How to Grow Ornamental Kale as a Border Plant

How to Grow Ornamental Kale as a Border Plant

How to Grow Ornamental Kale as a Border Plant

Introduction to Growing Ornamental Kale

Ornamental kale is a cold-hardy leafy green that can add unique colors and textures to the autumn garden. With ruffled leaves in shades of green, white, pink, and purple, ornamental kale brings visual interest to borders, containers, and more.

Though edible, ornamental kale is typically grown for its ornamental foliage rather than culinary purposes. When grown as a border plant, ornamental kale can provide a striking contrast to other plants. Its relatively small size makes it suitable to plant in the front of borders.

Ornamental kale thrives in cool weather and can withstand light frosts. With proper care, it can last well into winter in many climates. Here is a complete guide to successfully growing ornamental kale as an ornamental border plant.

Choosing a Planting Site

When choosing a site to grow ornamental kale, opt for a location that receives at least 6 hours of full sun daily. Kale prefers fertile, well-draining soil with a pH between 6.0-7.5. Avoid planting kale in areas that collect standing water.

For use as a border plant, focus on planting kale in the front of garden beds and borders. Choose sites near paths or walkways where its colorful foliage can be admired up close.

Be sure to rotate crop locations each year to prevent disease. Do not plant kale in areas where other brassicas like cabbage or broccoli were grown in the past year.

Selecting Varieties

Many ornamental kale varieties are available to grow as border plants. Some top options include:

  • Redbor – Ruffled leaves in shades of pink, red, and white. Grows 12-18 inches tall.

  • White Peacock – Light green leaves with white margins. Compact at 10-12 inches tall.

  • Pigeon Purple – Deep purple ruffled foliage on plants reaching 16 inches tall.

  • Nagoya – Green outer leaves with pink centers. Grows 14-18 inches tall.

Choose shorter varieties like White Peacock for the front of borders and taller options like Pigeon Purple for the middle or back.

When to Plant

Ornamental kale is best suited for fall planting in most regions. Direct sow seeds or set transplants into the garden around mid-summer. The optimal planting window is 6-8 weeks before the first expected frost date.

This timing allows plants to mature and reach peak color in the cool fall weather. Kale will deteriorate quickly if temperatures rise above 80°F.

How to Plant

Ornamental kale can be grown from seeds or transplants:

  • Seeds – Direct sow seeds 1⁄4 inch deep in the garden. Space seeds or thin seedlings 12-18 inches apart.

  • Transplants – Set out nursery-grown transplants when plants have 6-8 true leaves. Handle transplants gently by the leaves, not the stem.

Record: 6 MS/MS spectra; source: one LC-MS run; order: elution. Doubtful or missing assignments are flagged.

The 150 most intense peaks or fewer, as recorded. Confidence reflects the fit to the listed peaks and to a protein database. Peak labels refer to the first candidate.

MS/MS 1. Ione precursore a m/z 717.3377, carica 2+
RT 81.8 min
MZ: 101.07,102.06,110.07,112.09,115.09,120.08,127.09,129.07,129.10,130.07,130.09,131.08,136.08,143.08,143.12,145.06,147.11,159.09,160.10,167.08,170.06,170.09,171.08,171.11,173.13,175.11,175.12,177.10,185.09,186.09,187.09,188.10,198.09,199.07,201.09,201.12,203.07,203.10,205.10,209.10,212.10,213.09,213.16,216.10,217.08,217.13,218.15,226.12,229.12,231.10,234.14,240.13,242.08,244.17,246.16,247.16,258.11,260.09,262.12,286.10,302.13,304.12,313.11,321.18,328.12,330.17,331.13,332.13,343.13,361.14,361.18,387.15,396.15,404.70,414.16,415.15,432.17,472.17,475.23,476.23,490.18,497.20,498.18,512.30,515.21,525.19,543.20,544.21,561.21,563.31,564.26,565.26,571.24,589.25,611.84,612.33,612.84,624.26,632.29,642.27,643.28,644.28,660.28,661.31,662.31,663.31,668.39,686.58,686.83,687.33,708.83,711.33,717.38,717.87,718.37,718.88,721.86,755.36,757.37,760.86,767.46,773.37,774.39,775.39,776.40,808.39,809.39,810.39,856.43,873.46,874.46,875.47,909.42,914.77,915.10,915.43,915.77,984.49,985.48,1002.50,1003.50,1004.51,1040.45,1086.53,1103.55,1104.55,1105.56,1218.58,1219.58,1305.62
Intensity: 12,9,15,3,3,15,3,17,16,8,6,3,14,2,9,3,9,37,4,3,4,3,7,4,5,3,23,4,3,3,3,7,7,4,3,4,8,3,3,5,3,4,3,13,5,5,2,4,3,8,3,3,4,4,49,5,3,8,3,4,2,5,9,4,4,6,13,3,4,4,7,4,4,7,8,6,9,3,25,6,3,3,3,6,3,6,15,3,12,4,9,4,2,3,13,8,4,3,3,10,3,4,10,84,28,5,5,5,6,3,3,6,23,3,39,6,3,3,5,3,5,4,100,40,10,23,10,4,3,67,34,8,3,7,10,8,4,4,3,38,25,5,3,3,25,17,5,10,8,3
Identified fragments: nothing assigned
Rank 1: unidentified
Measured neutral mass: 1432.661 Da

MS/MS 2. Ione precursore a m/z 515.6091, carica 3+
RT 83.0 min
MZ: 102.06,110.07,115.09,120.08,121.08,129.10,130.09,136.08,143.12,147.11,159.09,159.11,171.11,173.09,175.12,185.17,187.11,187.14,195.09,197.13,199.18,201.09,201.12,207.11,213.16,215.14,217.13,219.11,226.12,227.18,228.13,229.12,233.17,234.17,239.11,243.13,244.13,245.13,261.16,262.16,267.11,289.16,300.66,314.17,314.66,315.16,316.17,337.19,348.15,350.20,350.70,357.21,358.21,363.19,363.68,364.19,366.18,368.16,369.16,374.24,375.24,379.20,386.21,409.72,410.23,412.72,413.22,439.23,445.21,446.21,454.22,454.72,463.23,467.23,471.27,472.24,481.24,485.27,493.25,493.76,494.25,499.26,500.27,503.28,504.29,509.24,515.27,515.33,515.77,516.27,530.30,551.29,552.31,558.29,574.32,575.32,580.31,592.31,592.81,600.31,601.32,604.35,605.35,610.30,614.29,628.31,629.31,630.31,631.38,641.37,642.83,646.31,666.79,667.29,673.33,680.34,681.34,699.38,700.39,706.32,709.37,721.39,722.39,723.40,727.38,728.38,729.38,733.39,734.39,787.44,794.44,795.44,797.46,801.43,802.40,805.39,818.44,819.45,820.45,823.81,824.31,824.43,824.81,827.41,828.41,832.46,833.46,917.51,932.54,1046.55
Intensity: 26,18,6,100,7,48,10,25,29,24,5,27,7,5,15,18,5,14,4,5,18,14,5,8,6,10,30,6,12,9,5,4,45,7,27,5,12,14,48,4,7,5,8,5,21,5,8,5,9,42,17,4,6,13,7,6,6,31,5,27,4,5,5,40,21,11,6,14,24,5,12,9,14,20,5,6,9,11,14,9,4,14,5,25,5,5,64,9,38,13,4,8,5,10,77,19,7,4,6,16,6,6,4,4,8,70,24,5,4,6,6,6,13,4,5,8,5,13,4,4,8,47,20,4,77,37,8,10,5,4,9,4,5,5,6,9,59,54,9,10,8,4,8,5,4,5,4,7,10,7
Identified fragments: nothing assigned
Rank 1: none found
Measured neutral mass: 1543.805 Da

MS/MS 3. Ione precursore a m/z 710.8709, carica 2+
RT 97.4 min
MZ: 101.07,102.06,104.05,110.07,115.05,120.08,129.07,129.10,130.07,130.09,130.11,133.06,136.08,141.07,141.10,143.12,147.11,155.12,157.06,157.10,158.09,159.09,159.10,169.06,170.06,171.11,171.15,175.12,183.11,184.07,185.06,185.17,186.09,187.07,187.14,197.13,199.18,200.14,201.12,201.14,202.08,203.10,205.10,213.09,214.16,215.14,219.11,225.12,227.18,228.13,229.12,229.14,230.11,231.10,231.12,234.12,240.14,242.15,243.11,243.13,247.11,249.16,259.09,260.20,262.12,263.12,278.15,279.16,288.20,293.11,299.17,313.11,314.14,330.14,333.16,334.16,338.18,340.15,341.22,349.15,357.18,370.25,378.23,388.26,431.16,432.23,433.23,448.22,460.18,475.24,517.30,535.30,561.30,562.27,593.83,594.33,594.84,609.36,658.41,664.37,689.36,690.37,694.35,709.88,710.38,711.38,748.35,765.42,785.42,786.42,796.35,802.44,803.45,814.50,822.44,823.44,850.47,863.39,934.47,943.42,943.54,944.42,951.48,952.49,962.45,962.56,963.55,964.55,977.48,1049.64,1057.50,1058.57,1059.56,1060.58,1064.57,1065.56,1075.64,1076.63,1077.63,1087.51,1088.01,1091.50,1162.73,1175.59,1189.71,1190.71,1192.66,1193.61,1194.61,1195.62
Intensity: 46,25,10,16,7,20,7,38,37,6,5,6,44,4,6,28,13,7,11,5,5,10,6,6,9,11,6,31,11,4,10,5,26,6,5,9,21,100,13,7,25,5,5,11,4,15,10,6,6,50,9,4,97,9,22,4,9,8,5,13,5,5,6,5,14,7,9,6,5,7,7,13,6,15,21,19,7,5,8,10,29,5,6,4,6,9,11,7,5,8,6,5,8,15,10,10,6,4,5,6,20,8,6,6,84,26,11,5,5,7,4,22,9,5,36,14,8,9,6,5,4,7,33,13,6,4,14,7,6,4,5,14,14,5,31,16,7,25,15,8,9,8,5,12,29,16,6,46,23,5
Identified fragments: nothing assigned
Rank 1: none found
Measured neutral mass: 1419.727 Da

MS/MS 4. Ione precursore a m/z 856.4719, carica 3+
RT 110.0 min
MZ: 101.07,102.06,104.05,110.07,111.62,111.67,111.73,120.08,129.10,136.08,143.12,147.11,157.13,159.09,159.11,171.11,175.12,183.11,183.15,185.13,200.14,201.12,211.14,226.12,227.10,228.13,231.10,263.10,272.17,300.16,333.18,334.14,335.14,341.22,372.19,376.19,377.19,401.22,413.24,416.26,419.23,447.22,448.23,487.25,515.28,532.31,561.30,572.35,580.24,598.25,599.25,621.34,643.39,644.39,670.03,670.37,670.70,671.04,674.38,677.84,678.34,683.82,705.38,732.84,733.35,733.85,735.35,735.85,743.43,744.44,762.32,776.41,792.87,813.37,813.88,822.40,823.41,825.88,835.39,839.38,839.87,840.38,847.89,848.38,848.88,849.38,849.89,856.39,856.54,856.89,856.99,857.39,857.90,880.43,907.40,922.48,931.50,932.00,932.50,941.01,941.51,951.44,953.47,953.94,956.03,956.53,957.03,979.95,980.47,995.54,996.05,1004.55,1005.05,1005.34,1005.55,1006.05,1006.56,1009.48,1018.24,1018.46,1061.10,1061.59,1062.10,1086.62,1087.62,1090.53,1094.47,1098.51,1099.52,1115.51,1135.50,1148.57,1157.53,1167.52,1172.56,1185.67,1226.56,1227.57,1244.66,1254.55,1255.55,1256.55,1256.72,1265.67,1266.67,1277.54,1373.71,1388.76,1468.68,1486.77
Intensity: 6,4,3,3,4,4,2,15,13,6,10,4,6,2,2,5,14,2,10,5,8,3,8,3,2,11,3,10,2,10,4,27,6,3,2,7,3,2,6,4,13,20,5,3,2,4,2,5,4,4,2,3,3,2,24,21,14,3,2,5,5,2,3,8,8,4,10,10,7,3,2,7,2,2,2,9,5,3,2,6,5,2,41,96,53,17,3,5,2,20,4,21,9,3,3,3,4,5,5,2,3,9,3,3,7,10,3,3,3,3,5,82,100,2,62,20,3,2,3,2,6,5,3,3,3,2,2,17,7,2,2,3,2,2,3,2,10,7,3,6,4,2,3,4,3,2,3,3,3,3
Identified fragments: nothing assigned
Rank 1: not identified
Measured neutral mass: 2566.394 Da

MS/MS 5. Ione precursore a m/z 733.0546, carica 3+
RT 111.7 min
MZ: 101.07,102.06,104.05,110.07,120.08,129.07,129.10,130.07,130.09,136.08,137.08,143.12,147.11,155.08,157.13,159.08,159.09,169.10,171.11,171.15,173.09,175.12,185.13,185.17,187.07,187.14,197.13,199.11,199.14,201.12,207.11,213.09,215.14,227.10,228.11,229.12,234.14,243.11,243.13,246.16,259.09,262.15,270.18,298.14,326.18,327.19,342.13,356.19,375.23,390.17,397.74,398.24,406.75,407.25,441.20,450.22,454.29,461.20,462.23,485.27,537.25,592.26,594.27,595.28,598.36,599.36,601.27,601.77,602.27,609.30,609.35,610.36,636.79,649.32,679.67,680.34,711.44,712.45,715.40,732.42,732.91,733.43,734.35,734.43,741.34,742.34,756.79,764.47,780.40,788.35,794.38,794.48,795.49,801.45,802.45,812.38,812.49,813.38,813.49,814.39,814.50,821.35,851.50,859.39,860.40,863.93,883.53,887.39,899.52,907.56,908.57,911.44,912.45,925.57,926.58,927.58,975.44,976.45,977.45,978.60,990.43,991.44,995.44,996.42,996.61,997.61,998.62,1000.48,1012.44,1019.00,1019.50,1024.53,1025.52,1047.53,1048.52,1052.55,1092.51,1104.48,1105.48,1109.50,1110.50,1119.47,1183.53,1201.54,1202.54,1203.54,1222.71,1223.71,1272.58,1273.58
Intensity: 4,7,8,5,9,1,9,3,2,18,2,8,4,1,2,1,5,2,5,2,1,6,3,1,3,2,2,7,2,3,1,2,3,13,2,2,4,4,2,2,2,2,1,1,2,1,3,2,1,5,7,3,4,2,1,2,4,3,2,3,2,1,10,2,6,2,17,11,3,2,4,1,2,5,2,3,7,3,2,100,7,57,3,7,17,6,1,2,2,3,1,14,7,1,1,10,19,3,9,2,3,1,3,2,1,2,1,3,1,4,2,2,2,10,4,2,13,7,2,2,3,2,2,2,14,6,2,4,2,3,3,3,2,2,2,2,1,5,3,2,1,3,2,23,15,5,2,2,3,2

Water newly planted kale well and continue regular watering until plants establish. Adding a layer of mulch around plants helps retain soil moisture.

Caring for Ornamental Kale

Ornamental kale requires minimal care to thrive:

  • Watering – Provide regular irrigation, about 1-2 inches per week. Water at the base of plants, avoiding wet foliage.

  • Fertilizing – Apply a balanced fertilizer once 3-4 weeks after planting and again halfway through the growing season. Compost and fish emulsion also supply nutrients.

  • Pruning – Remove any yellow or insect-damaged leaves. Cutting off flowering stems extends the lifespan of the foliage.

  • Pests – Watch for cabbage worms, aphids, and flea beetles. Use organic controls like Bt or insecticidal soap. Slugs can also damage young plants.

Overwintering Kale as a Perennial

In warmer climates, ornamental kale may continue growing year-round and function as a perennial. To overwinter kale:

  • Leave established plants intact over winter. Add a winter mulch layer for insulation after the ground freezes.

  • Prune any dead growth in late winter. Resume fertilizing and watering as new growth appears in spring.

  • Protect plants with row covers or low tunnels if hard freezes are expected during winter.

With protection, kale may last for 2-3 years before needing to be replaced with fresh transplants.

Troubleshooting Common Problems

Issues like wilting, yellowing leaves, and poor growth can occur. Common causes are:

  • Under-watering – Kale relies on consistent soil moisture. Wilting and stunted plants can indicate inadequate water.

  • Extreme temperatures – Kale struggles in heat over 80°F and cold under 20°F. Move pots to protected areas or use row covers.

  • Nutrient deficiencies – Yellowing leaves may indicate low nitrogen. Fertilize more regularly or add compost.

  • Pests – Cabbage worms and aphids cause chewing damage and leaf curling. Apply organic pest controls promptly.

With proper site selection, planting, and care, ornamental kale can add striking beauty to fall and winter garden borders for multiple seasons. Adjusting care and troubleshooting issues promptly keeps plants looking their best.

Conclusion

With its colorful ruffled foliage, ornamental kale is the perfect choice for adding eye-catching appeal to garden beds and borders in autumn. Follow the tips in this guide regarding variety selection, planting, care, and troubleshooting to successfully grow ornamental kale as an ornamental border plant. Given the proper growing conditions, your ornamental kale is sure to stand out as a beautiful addition to the landscape.